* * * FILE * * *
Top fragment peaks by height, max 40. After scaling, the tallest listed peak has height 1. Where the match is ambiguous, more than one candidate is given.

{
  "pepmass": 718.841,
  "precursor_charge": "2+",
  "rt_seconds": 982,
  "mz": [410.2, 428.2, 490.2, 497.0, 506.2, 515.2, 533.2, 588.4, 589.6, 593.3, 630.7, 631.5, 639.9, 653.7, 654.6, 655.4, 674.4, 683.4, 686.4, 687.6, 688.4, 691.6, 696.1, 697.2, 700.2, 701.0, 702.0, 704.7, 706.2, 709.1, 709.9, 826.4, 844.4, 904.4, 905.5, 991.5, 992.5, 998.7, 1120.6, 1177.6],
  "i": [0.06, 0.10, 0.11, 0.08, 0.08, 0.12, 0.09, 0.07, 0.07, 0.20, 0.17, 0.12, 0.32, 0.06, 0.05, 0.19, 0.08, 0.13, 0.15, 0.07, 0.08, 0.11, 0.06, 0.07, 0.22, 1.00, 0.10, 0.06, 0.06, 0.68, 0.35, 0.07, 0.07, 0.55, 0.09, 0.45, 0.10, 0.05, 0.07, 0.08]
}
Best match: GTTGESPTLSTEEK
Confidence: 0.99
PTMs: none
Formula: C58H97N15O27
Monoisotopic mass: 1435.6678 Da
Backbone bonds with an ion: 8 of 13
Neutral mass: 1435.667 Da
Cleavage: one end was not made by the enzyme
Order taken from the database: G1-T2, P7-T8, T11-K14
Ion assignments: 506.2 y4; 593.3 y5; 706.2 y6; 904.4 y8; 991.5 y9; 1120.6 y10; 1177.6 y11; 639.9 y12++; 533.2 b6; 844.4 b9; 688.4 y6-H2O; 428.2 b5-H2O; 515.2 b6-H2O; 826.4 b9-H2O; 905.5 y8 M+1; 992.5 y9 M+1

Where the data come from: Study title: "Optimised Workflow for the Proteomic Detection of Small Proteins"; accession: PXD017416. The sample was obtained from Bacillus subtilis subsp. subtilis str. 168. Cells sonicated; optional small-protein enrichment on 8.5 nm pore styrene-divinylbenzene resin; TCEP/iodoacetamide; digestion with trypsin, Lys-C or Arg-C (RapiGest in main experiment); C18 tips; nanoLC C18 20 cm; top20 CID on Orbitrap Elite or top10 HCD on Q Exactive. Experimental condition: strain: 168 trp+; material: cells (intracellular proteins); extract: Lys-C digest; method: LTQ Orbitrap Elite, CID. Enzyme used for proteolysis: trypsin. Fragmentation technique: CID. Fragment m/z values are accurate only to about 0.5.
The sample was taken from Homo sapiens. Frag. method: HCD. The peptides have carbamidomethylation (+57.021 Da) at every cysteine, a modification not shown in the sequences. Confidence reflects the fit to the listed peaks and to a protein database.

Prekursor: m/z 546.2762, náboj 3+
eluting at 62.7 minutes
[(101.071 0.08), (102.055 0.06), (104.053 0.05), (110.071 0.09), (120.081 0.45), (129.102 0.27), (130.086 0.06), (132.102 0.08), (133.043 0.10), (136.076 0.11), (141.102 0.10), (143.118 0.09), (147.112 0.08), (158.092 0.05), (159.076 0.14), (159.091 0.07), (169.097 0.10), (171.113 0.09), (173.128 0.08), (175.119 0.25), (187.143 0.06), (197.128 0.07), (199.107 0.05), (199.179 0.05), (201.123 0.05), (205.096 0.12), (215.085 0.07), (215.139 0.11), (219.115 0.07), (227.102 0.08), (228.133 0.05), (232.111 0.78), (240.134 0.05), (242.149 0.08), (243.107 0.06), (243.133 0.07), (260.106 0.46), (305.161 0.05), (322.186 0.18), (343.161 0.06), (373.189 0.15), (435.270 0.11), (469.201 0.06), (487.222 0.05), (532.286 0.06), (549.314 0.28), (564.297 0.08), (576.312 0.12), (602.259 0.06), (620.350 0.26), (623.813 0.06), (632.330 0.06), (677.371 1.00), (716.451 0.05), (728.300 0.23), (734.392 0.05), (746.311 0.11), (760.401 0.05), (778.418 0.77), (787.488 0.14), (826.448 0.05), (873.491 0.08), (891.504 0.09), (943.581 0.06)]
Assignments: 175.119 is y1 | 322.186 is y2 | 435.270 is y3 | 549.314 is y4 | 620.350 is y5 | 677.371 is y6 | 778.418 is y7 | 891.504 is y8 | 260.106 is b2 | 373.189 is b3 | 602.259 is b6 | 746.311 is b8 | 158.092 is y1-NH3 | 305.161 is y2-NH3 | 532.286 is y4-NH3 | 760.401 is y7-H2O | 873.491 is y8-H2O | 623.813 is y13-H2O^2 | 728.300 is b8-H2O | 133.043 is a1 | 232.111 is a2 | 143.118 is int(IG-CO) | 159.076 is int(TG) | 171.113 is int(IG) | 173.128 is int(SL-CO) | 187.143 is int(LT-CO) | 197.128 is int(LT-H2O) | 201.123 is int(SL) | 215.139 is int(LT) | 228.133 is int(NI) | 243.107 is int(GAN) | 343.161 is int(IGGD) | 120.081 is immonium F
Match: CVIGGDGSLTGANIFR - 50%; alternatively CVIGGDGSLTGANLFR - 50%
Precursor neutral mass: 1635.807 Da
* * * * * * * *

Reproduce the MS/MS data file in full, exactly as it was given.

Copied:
Top fragment peaks by height, max 40. After scaling, the tallest listed peak has height 1. Where the match is ambiguous, more than one candidate is given.

{
  "pepmass": 718.841,
  "precursor_charge": "2+",
  "rt_seconds": 982,
  "mz": [410.2, 428.2, 490.2, 497.0, 506.2, 515.2, 533.2, 588.4, 589.6, 593.3, 630.7, 631.5, 639.9, 653.7, 654.6, 655.4, 674.4, 683.4, 686.4, 687.6, 688.4, 691.6, 696.1, 697.2, 700.2, 701.0, 702.0, 704.7, 706.2, 709.1, 709.9, 826.4, 844.4, 904.4, 905.5, 991.5, 992.5, 998.7, 1120.6, 1177.6],
  "i": [0.06, 0.10, 0.11, 0.08, 0.08, 0.12, 0.09, 0.07, 0.07, 0.20, 0.17, 0.12, 0.32, 0.06, 0.05, 0.19, 0.08, 0.13, 0.15, 0.07, 0.08, 0.11, 0.06, 0.07, 0.22, 1.00, 0.10, 0.06, 0.06, 0.68, 0.35, 0.07, 0.07, 0.55, 0.09, 0.45, 0.10, 0.05, 0.07, 0.08]
}
Best match: GTTGESPTLSTEEK
Confidence: 0.99
PTMs: none
Formula: C58H97N15O27
Monoisotopic mass: 1435.6678 Da
Backbone bonds with an ion: 8 of 13
Neutral mass: 1435.667 Da
Cleavage: one end was not made by the enzyme
Order taken from the database: G1-T2, P7-T8, T11-K14
Ion assignments: 506.2 y4; 593.3 y5; 706.2 y6; 904.4 y8; 991.5 y9; 1120.6 y10; 1177.6 y11; 639.9 y12++; 533.2 b6; 844.4 b9; 688.4 y6-H2O; 428.2 b5-H2O; 515.2 b6-H2O; 826.4 b9-H2O; 905.5 y8 M+1; 992.5 y9 M+1

Where the data come from: Study title: "Optimised Workflow for the Proteomic Detection of Small Proteins"; accession: PXD017416. The sample was obtained from Bacillus subtilis subsp. subtilis str. 168. Cells sonicated; optional small-protein enrichment on 8.5 nm pore styrene-divinylbenzene resin; TCEP/iodoacetamide; digestion with trypsin, Lys-C or Arg-C (RapiGest in main experiment); C18 tips; nanoLC C18 20 cm; top20 CID on Orbitrap Elite or top10 HCD on Q Exactive. Experimental condition: strain: 168 trp+; material: cells (intracellular proteins); extract: Lys-C digest; method: LTQ Orbitrap Elite, CID. Enzyme used for proteolysis: trypsin. Fragmentation technique: CID. Fragment m/z values are accurate only to about 0.5.
The sample was taken from Homo sapiens. Frag. method: HCD. The peptides have carbamidomethylation (+57.021 Da) at every cysteine, a modification not shown in the sequences. Confidence reflects the fit to the listed peaks and to a protein database.

Prekursor: m/z 546.2762, náboj 3+
eluting at 62.7 minutes
[(101.071 0.08), (102.055 0.06), (104.053 0.05), (110.071 0.09), (120.081 0.45), (129.102 0.27), (130.086 0.06), (132.102 0.08), (133.043 0.10), (136.076 0.11), (141.102 0.10), (143.118 0.09), (147.112 0.08), (158.092 0.05), (159.076 0.14), (159.091 0.07), (169.097 0.10), (171.113 0.09), (173.128 0.08), (175.119 0.25), (187.143 0.06), (197.128 0.07), (199.107 0.05), (199.179 0.05), (201.123 0.05), (205.096 0.12), (215.085 0.07), (215.139 0.11), (219.115 0.07), (227.102 0.08), (228.133 0.05), (232.111 0.78), (240.134 0.05), (242.149 0.08), (243.107 0.06), (243.133 0.07), (260.106 0.46), (305.161 0.05), (322.186 0.18), (343.161 0.06), (373.189 0.15), (435.270 0.11), (469.201 0.06), (487.222 0.05), (532.286 0.06), (549.314 0.28), (564.297 0.08), (576.312 0.12), (602.259 0.06), (620.350 0.26), (623.813 0.06), (632.330 0.06), (677.371 1.00), (716.451 0.05), (728.300 0.23), (734.392 0.05), (746.311 0.11), (760.401 0.05), (778.418 0.77), (787.488 0.14), (826.448 0.05), (873.491 0.08), (891.504 0.09), (943.581 0.06)]
Assignments: 175.119 is y1 | 322.186 is y2 | 435.270 is y3 | 549.314 is y4 | 620.350 is y5 | 677.371 is y6 | 778.418 is y7 | 891.504 is y8 | 260.106 is b2 | 373.189 is b3 | 602.259 is b6 | 746.311 is b8 | 158.092 is y1-NH3 | 305.161 is y2-NH3 | 532.286 is y4-NH3 | 760.401 is y7-H2O | 873.491 is y8-H2O | 623.813 is y13-H2O^2 | 728.300 is b8-H2O | 133.043 is a1 | 232.111 is a2 | 143.118 is int(IG-CO) | 159.076 is int(TG) | 171.113 is int(IG) | 173.128 is int(SL-CO) | 187.143 is int(LT-CO) | 197.128 is int(LT-H2O) | 201.123 is int(SL) | 215.139 is int(LT) | 228.133 is int(NI) | 243.107 is int(GAN) | 343.161 is int(IGGD) | 120.081 is immonium F
Match: CVIGGDGSLTGANIFR - 50%; alternatively CVIGGDGSLTGANLFR - 50%
Precursor neutral mass: 1635.807 Da